Public Health nurses provide home visits to families and vulnerable adults. A component of this work involves supporting new parents with the skills necessary to support healthy child development. In addition, individuals and families are assessed for safe living conditions and instructed on how to improve their environment. These skills provide the foundation for resilience and equip families with tools to cope with sudden changes such as a traumatic event.


Public Health nurses provide immunizations for eligible children and adults to prevent the spread of infectious diseases. There are two immunization clinics each month at the Public Health Center the first and third Tuesday, 3:15-5:15 p.m. No appointments needed.

Psychological First Aid

Psychological First Aid (PFA) training teaches how to assist people in the immediate aftermath of small and large scale disaster events. It is geared towards reducing initial distress and fostering short and long-term adaptive functioning. The training is designed to be used by first responders, health care providers, school crisis response teams, faith-based organizations, disaster relief organizations, CERT and the Medical Reserve Corp volunteers. Contact or 952-563-8900 to learn more.

Community Hands-Only CPR and AED

Public Health offers hands-only CPR and AED courses for any individual looking to learn the basic techniques. This is a free, non-certification course. Contact or 952-563-8900 to learn more.

Week 3: September 16 - 22

Rest Assured, you are insured

Public Health is here to be your safety net. Staff are committed to protecting, promoting and improving the health of residents. In an emergency, it is the mission of Public Health to make sure the entire community has the tools and resources necessary to respond to and recover from any public health threat.

Having insurance for your home or business property is the best way to ensure you will have the necessary financial resources to help you repair, rebuild or replace whatever is damaged. Review your insurance policies and ask your agent/provider questions about your policies or how to submit a claim in the event of a disaster. Work with your provider on any preparedness steps you can take to improve your coverage or lower your bills. Document and insure your property now.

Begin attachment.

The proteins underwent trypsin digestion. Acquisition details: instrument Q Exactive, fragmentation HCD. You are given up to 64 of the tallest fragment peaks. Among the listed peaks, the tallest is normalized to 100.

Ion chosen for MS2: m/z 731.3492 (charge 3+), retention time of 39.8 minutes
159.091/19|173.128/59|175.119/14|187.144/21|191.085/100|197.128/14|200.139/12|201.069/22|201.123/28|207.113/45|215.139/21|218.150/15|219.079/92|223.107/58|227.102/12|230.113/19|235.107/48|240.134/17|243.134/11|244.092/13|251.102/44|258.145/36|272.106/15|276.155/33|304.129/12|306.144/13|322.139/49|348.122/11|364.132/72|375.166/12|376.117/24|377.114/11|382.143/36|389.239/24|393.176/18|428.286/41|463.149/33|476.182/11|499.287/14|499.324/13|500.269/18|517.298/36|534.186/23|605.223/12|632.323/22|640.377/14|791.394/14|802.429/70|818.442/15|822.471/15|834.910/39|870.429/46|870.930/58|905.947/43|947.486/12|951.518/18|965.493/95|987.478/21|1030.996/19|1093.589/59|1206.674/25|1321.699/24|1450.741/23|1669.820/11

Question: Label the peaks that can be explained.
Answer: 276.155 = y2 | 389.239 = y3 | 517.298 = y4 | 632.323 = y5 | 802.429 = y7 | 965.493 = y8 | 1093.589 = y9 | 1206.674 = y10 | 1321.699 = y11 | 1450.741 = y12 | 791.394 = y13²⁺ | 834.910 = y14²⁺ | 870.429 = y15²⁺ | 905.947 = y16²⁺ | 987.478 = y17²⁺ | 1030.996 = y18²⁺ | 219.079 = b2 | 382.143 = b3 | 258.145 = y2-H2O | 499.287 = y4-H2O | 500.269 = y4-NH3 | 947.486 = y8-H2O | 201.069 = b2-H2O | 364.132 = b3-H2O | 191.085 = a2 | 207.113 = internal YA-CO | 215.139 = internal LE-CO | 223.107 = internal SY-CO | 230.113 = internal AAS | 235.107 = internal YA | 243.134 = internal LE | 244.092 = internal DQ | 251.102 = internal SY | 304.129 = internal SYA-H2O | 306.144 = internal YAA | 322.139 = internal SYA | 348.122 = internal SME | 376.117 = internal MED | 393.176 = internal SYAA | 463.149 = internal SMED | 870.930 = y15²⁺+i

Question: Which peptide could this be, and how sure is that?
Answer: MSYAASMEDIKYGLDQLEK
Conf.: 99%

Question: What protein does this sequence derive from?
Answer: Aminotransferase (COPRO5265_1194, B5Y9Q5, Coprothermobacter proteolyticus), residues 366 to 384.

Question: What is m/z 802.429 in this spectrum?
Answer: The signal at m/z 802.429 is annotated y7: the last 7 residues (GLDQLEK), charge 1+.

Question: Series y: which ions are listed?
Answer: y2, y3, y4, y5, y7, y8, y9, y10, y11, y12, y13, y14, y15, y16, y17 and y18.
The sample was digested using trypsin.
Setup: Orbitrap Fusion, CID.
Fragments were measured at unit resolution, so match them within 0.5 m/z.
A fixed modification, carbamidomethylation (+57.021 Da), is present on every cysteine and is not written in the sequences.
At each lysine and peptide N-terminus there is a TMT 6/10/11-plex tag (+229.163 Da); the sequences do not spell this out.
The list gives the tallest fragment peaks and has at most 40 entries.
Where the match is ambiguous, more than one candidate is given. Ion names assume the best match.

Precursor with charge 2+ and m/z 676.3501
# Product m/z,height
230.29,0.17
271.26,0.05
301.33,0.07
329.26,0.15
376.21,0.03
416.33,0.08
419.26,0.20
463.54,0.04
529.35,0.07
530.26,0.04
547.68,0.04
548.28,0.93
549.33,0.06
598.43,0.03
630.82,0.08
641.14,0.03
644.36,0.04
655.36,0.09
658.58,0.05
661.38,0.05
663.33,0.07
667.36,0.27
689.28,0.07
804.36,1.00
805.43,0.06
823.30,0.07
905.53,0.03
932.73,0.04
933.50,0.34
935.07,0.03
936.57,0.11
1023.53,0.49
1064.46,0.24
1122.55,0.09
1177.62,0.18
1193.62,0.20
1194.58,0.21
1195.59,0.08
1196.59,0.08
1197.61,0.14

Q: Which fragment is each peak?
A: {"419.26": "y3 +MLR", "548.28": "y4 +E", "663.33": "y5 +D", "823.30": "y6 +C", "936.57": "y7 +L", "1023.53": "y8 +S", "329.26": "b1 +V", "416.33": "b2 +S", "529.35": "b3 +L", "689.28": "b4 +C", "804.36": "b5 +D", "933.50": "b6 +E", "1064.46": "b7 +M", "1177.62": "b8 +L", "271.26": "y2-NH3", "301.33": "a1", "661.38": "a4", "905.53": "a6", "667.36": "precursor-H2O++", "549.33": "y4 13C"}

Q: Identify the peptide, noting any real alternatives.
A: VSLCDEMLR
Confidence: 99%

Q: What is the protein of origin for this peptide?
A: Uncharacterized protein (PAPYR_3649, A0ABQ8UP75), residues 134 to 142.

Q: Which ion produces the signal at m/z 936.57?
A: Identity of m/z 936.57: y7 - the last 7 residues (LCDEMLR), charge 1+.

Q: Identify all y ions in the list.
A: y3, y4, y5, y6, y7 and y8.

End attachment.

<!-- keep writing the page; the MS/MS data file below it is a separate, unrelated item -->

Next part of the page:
Week 4: September 23 - 29

Emergency fund

Public Health's WIC clinic has plans for providing food vouchers in the event of an emergency. If the Public Health Center is not safe or unable to staff the clinic due to an emergency, Public Health would implement this plan to ensure an uninterrupted supply of vouchers are available to WIC clients.

Saving for an emergency can be a challenge. Residents at all income levels may experience the challenge of rebuilding their lives after a disaster or other emergency. In these stressful circumstances, having access to personal financial, insurance, medical and other records is crucial for starting the process of recovery. Take the time now, before a disaster strikes, to collect and secure these critical records for peace of mind later. Use the Emergency Financial First Aid Kit (EFFAK) to help get organized.

Household identification

  • Photo ID to prove identity of household members
  • Birth certificate to maintain or re-establish contact with family members
  • Social security card to apply for FEMA disaster assistance
  • Military service
  • Pet ID tags

Financial and legal documentation

  • Housing payments to identify financial records and obligations
  • Insurance policies to re-establish financial accounts
  • Sources of income to maintain payments and credit
  • Tax statements to provide contact information for financial and legal providers and apply for FEMA disaster assistance

Medical information

  • Physician information to provide doctors with health information if medical care is needed
  • Copies of health insurance information to ensure existing care continues uninterrupted
  • Immunization records
  • Medications

Rainy day fund

  • Consider saving money in an emergency savings account that could be used in a crisis. Keep a small amount of cash at home in a safe place. It is important to have small bills on hand because ATM’s and credit cards may not work during a disaster when you need to purchase necessary supplies, fuel or food.